One is a little surprised when one hears that music is a universal language and it can be heard and appreciated by all. But we have examples from history showing there were massive problems in appreciating the music sensibilities of other cultures. When the West was exposed to the music of the Indian subcontinent, there was huge deficit in its understanding of the finer aspects of a widely different musical system. Initially, the colonisers were totally dismissive of the music they heard and actually labelled it as being out of tune. They could not appreciate the particularities of our music and its intonation, being too solidly grounded in their own sonic culture.
They called it “out of tune” because the application of the exact note is not considered to be a universal value in our music as compared theirs. When the locals heard their music, they called its application “atank”, or staccato, which meant there was little or no application of or the use of the music spaces that adjoined the notes. In other words, there was little or no appreciation of the shrutis or the use of the microtones that may be considered crucial to the aesthetic application in our music.
It was William Jones who wrote his seminal work On the Music Modes of the Hindoos published by the end of the eighteenth century as an orientalist attempt at making a theoretical understanding of the sounds that boasted of a tradition that was thousands of years old. It was not very long ago that the westerner’s initial encounter with Arab music hardly generated love at first hearing. Exposure to this peculiar universe of sounds reminded the uninitiated of dogs howling. Hector Berlioz, the famous composer in the second half of the nineteenth century, said that “what they call music we call charivari”. Even in the earliest times westerners like Charles Fonton, the eighteen century orientalist who had a more positive approach, wrote an article on Turkish music in 1750 severely attacking what today may be called Eurocentric judgement of the others music. “These days as the world has shrunk and much more music can be accessed the definitions may have lost their ironclad certainties…. the concept of music is not the same everywhere.”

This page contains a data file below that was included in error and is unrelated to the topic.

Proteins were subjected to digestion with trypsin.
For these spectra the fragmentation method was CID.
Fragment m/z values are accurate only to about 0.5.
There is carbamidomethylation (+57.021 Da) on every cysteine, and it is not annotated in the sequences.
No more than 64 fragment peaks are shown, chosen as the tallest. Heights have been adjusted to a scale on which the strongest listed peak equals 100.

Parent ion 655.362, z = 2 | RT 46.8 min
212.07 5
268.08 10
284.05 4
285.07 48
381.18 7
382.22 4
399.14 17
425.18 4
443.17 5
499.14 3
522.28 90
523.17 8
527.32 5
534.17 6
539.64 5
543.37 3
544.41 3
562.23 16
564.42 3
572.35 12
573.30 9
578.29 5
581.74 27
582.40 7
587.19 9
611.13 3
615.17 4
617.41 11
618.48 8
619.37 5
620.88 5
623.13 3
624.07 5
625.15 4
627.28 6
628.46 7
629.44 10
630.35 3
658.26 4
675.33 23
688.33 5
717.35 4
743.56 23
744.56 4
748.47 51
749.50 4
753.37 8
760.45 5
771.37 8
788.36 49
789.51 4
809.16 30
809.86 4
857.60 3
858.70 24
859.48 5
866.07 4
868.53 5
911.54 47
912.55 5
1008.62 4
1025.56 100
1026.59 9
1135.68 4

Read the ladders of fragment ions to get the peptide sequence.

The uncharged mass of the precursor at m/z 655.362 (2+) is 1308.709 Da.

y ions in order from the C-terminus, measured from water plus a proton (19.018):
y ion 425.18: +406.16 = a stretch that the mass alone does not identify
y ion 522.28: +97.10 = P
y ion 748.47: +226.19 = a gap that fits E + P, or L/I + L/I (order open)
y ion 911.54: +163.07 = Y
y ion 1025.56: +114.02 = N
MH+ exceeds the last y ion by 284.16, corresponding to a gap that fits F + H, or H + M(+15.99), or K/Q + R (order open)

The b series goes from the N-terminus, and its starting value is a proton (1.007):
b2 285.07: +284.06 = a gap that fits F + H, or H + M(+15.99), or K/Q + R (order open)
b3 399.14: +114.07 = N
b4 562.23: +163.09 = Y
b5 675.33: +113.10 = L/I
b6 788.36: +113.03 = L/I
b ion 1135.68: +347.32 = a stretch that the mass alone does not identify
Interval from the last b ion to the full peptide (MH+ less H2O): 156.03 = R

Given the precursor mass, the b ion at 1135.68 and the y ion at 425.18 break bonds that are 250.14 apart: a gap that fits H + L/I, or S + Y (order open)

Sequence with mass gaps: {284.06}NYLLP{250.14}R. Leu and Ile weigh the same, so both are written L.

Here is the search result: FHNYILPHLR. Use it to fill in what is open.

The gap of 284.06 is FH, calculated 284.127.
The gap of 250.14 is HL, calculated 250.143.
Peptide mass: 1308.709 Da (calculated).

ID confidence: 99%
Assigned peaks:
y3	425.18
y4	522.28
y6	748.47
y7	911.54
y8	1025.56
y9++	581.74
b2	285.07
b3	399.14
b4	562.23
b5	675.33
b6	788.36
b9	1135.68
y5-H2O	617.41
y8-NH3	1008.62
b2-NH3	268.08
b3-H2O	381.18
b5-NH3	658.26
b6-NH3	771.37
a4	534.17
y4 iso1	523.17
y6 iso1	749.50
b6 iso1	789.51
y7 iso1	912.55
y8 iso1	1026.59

Jean During in the World of Music dealing with the question of the uniformity of expression in the traditional Persian arts was cognizant that each culture conceives of and understands music and music-making. The obstacles, of course, are familiar for music was transmitted orally providing us with no musical documents prior to the first recordings by the beginning of the twentieth century. Henry George Farmer’s deliberations on the Congress of Arabian Music held in Cairo in 1932 was pervaded by an awareness that the quest for and discovery of new sources would be of prime importance in furthering our knowledge about the past.
The study of old manuscripts makes it possible to understand the evolutionary phases through which Arab music has passed and the picture needed to be drawn in the light of major historical and cultural events that led to the process of the transformation of the pre-Islamic predominantly tribal music into sophisticated urbanised art music. And so the emergence of the classical forms of art music during the first and second centuries of Islam developed in the culmination of the Golden Age of Islamic classical civilization.
In this age, when there is so much of interaction and exchange between cultures, it is becoming impossible to retain the pristine nature or to safeguard the peculiarities of an art form or cultural patterns or ethnic or racial purity as well as music identity. The concept of assimilation or proper blending appears to be becoming a passé, and reckless pick and choose is the mantra of modern day music making. Then there is the computer-generated sounds and the algorithms which being technologically produced may appear to be neutral to cultural influences.
It may be possible that gradually these too become more pervasive as they may be appropriated and humanised so to say, and be part of a culture or represent a culture — but this is yet to be seen or heard.
What to talk of music of other cultures when the younger generation does not understand kheyal or dhrupad. The aesthetic use of the shruti for them has no value; only the lyrics, preferable in slang and composed in the basics in a bandish format.
One is misled by the significance of lyrics in music because lyrics are in words and that is driven by meaning. Note or sur is not driven by any connotation per se but is ensconced in its peculiarities which can best be understood by placing them within the cultural perspectives from which these have evolved.